Smokehouse Pinto Beans Recipe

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Smokehouse Pinto Beans RecipeSmokehouse Pinto Beans

This pinto beans recipe, or a variation of it, is a standard in barbecue joints across the country. And with good reason; beans go great with barbecue.

This pinto beans recipe is no exception. They're smoky, a little spicy and full of flavor. And you're gonna discover how to make them right here.

After all, you're not a real barbecue chef if you can't cook beans!

A Longtime Tradition

People have been cooking beans for centuries. They were first cultivated by humans around 7000 BC.

They're very nutritious. Filled with protein, fiber and complex carbohydrates. They've been a vital part of the human diet for centuries. And they're delicious when cooked right.

During the period of the old west, they were cooked by chuck wagon chefs. They would put them in a pot and let them simmer while preparing other dishes.

That is one great thing about beans, they do take a while to cook, but are hard to overcook. You can put a pot of beans on the stove, or in your barbecue pit and let them simmer for hours while you're doing other things.

That is what you're going to do with this pinto beans recipe; let 'em simmer and become tender and delicious. In fact, beans taste better the longer you let them sit. They're like little sponges that soak up flavor. That's why they taste better a day or two after you make them.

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Smokehouse Pinto Beans Recipe

Note: You can make these the day before your big shindig. These beans keep well and taste great when reheated. You will notice that in the recipe below it says salt and pepper to taste. Start with the recommended amount, taste them before serving to make sure there's enough seasoning. If not, adjust accordingly.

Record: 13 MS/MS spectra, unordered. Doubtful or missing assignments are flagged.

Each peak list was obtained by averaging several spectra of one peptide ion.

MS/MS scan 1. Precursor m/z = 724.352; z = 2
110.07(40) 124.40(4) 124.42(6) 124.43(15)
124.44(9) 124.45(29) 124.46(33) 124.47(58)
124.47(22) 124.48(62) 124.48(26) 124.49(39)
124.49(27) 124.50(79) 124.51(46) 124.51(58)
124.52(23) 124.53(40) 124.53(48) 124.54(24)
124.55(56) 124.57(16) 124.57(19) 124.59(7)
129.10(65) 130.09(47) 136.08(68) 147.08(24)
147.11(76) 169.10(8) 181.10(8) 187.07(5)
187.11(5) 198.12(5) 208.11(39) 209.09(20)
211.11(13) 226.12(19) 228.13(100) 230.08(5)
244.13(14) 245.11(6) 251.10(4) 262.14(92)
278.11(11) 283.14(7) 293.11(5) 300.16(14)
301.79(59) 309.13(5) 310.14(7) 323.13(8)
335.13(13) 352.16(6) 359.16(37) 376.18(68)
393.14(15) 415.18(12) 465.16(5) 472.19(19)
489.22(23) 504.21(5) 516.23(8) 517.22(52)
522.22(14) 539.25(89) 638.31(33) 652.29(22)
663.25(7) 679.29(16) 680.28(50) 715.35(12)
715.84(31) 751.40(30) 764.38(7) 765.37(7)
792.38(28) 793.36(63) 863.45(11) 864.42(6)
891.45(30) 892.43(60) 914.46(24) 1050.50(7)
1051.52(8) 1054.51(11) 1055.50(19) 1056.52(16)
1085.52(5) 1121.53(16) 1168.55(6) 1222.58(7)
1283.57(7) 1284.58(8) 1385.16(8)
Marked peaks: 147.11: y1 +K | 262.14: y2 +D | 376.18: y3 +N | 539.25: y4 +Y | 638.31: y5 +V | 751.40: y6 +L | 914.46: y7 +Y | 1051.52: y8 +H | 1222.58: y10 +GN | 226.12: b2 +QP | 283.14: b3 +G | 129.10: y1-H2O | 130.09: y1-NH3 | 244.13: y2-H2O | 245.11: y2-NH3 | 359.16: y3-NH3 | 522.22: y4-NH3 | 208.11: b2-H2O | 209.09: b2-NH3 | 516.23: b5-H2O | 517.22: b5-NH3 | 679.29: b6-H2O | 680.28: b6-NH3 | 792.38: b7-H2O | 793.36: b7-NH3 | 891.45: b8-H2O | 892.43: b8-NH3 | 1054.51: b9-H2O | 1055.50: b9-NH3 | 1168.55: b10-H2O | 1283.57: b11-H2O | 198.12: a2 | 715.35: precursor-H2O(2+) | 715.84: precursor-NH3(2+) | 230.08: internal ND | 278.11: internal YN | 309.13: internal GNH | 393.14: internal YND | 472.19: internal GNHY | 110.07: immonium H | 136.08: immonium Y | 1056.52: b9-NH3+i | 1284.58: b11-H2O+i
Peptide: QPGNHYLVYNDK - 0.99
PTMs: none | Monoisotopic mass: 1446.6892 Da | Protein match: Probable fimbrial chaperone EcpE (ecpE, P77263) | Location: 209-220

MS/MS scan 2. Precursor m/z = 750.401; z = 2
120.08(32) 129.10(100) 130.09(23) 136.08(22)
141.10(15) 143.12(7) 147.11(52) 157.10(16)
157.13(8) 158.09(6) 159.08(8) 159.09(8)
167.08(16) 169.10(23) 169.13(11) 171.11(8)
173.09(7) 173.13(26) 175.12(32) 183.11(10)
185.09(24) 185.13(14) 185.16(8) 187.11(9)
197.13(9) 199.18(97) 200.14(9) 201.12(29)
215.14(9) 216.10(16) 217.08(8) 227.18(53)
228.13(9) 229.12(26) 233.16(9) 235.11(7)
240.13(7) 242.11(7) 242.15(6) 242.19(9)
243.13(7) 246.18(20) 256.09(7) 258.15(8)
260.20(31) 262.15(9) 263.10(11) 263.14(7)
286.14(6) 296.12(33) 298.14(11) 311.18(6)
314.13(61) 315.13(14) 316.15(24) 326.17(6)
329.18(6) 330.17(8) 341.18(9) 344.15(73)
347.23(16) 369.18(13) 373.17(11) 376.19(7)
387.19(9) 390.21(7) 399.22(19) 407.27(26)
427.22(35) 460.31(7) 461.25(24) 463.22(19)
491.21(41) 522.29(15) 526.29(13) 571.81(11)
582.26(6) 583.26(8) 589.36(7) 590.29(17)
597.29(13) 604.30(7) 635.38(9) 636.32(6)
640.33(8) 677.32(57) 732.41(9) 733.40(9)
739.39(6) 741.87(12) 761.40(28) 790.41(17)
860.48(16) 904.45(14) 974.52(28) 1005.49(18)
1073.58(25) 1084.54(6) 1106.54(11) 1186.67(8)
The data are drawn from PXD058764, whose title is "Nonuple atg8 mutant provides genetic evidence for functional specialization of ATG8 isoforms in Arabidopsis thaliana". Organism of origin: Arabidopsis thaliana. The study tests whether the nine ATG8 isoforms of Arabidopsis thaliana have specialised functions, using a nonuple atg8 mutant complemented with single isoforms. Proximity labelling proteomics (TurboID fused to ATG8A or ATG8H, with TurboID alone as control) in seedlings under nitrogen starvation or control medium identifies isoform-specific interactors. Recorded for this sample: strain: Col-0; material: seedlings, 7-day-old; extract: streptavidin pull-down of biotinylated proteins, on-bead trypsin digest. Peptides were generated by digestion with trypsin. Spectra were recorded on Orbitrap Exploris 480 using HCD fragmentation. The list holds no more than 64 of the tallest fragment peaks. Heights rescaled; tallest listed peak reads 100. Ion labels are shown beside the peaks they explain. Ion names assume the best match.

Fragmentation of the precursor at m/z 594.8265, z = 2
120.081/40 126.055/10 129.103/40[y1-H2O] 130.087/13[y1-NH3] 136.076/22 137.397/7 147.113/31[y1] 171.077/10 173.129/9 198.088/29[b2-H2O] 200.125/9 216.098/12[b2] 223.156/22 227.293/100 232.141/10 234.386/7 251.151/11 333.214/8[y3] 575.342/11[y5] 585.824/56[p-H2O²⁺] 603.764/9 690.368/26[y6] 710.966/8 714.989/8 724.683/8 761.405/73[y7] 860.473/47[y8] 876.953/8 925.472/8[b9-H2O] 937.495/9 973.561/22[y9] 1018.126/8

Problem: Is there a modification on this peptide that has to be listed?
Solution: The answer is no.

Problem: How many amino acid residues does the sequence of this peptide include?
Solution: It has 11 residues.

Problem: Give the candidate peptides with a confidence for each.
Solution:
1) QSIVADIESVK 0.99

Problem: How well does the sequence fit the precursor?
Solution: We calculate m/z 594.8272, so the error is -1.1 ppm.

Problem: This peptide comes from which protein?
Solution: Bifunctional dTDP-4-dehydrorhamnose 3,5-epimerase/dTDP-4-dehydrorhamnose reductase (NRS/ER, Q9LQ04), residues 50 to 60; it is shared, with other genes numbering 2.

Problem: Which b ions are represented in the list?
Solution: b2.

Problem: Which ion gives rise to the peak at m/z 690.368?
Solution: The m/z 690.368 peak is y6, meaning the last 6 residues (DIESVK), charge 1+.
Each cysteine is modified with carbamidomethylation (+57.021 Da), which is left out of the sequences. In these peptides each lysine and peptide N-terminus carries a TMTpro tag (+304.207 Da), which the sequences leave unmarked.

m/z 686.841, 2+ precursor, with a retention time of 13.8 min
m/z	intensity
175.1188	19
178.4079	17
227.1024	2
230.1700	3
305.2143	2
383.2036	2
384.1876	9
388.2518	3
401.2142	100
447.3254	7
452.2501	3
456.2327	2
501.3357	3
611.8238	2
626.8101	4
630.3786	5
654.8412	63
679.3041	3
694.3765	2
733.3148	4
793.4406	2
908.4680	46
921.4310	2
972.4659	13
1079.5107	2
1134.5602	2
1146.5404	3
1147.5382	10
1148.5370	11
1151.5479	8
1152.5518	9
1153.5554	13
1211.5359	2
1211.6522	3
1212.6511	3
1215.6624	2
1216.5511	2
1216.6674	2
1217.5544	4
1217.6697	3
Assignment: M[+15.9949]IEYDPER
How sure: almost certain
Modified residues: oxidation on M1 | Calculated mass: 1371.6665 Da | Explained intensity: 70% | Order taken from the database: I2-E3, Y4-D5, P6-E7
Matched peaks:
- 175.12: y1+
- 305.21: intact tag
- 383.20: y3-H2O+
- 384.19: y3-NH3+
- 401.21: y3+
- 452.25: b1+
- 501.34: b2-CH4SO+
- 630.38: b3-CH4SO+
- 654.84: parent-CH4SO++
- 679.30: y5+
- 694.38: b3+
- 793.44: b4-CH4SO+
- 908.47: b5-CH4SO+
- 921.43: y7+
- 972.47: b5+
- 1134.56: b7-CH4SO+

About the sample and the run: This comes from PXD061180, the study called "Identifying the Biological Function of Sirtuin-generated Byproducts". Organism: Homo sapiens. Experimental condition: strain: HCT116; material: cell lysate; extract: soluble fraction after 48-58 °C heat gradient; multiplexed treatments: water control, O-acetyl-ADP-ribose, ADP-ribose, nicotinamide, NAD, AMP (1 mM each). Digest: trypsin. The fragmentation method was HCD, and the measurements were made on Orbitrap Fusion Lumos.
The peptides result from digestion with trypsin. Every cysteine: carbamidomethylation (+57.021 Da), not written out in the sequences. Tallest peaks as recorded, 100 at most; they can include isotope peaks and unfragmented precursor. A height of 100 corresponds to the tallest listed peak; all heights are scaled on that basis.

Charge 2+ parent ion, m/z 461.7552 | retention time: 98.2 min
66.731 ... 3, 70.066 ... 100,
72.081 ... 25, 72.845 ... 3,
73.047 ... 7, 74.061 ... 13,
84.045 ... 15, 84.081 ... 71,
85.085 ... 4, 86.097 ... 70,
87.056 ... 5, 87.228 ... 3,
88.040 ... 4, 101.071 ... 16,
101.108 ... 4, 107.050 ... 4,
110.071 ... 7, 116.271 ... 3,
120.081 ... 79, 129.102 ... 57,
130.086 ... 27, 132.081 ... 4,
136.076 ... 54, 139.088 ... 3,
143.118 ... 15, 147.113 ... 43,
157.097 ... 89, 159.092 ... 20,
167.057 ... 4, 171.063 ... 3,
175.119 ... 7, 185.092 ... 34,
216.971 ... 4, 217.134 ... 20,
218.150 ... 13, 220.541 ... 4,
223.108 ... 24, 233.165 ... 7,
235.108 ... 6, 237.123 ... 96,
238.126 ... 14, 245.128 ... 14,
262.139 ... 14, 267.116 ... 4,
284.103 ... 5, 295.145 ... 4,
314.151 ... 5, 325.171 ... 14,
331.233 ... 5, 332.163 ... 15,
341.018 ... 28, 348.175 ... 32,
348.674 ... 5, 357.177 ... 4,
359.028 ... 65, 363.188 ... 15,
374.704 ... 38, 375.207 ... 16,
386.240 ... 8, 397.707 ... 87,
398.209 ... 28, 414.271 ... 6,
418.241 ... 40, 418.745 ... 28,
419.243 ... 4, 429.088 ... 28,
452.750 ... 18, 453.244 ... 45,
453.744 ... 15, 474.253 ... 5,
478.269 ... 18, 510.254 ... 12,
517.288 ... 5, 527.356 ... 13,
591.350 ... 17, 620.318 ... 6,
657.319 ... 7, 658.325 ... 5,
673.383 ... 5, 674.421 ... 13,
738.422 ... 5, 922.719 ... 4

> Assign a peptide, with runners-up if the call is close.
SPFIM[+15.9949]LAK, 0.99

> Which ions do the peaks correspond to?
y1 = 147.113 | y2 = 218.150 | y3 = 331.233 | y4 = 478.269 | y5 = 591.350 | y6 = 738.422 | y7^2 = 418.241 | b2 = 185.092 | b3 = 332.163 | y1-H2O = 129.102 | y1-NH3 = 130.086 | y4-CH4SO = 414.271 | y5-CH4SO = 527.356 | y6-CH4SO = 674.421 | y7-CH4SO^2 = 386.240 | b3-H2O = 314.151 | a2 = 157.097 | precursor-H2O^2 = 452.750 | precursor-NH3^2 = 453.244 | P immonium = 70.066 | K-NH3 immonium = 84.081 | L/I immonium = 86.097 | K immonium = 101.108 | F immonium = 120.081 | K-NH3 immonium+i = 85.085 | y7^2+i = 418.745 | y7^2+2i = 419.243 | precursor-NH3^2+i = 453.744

• 1 pound dry pinto beans
  • 8-10 cups of water plus more for soaking
  • 1 onion, chopped
  • 3 cloves garlic, minced
  • 4 slices thick cut smoked bacon, diced
  • 1-2 tablespoons canola oil
  • 1 teaspoon chili powder
  • 1/4 teaspoon chipotle powder
  • 1/4 teaspoon ground cumin
  • Kosher salt and freshly ground black pepper to taste. (You're gonna need at least 1 teaspoon of salt, maybe more. And about a quarter teaspoon of pepper or more, depending on how spicy you like it.)
  1. Pick through the beans, removing any foreign objects, like rocks, dirt, and twigs. Also remove any dark or discolored beans.
  2. Place the beans in a large bowl. Pour in enough water to cover the beans by about an inch or so. Soak overnight in your refrigerator.
  3. Drain the beans and rinse thoroughly.
  4. Heat a large Dutch oven or stock pot over medium to medium low heat.
  5. Add the canola oil, bacon, onion and a good pinch of salt. Sauté for 8-10 minutes, stirring occasionally until the onion becomes clear and the bacon renders its fat.
  6. Drain most of the oil, leaving about 1 tablespoon in your pot.
  7. Reduce heat to medium to medium low and add the chili powder, chipotle powder, cumin, black pepper and a pinch of salt. Sauté for 1-2 minutes, stirring frequently until the chili powders become fragrant.
  8. Add the garlic and sauté, stirring frequently for 1 minute.
  9. Add the beans and enough water so that there's about an inch of water above the beans.
  10. Bring to a boil and simmer 1-1/2 to 2 hours until the beans are tender.
  11. Add the salt, taste to make sure they're delicious, and serve.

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